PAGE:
Our work provides additional evidence for the predictive representation hypothesis, that state-components restricted to be predictions about the future result in better predictive accuracy and better generalization. Previously Schaul and Ring (2013) showed how a collection of optimal GVFs—not learned from while the system was operating—provide a better state representation for a reward maximizing task, than a collection of optimal PSR predictions. A competing but related idea is that the state need not be predictive. However, if additional auxiliary prediction and control tasks are combined with a learned state, then dramatic improvements in reward maximizing tasks are possible (Jaderberg et al., 2016)—even if these tasks are not related directly to the main task. The auxiliary tasks losses cause the system to learn a state that generalizes better. Our experiments show that predictive state components provide a distinct advantage over an RNNs augmented with auxiliary tasks.

2 Problem Formulation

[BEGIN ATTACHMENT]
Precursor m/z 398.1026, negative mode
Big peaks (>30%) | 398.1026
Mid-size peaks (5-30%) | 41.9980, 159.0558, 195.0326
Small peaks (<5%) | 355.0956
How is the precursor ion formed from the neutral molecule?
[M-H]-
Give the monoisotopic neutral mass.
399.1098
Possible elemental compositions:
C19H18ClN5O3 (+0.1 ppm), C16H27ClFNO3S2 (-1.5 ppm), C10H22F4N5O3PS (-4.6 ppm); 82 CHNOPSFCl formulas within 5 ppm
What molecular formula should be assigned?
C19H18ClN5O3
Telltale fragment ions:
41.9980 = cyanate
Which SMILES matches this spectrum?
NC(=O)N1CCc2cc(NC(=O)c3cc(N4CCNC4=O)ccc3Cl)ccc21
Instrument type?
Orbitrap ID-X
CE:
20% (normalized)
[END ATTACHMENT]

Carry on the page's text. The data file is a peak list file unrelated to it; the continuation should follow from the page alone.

We consider a partially observable setting, where the observations are a function of an unknown, unobserved underlying state. We formulate this problem as a partially observable Markov decision process (POMDP), though we will not consider reward and rather only the dynamics. The dynamics of the POMDP are specified by a Markov decision process (MDP), with state space

, action-space

, and transition probabilities

. On each time step the agent receives an observation vector

, as a function of the underlying state . The agent only observes , not , and then takes an action , producing a sequence of observations and actions: .

The goal for the agent in this partially observable setting is to identify a state representation which is a sufficient statistic (summary) of past interaction. More precisely, such a sufficient state would ensure that predictions about future outcomes given this state are independent of history , i.e. for any


Such a state summarizes the history, removing the need to store the entire (potentially infinite) history.

One strategy for learning a state is with recurrent neural networks (RNNs), which learn a state-update function. Imagine a setting where the agent has a sufficient state for this step. To obtain sufficient state for the next step, it simply needs to update with the new information in the given observation . The goal, therefore, is to learn a state-update function such that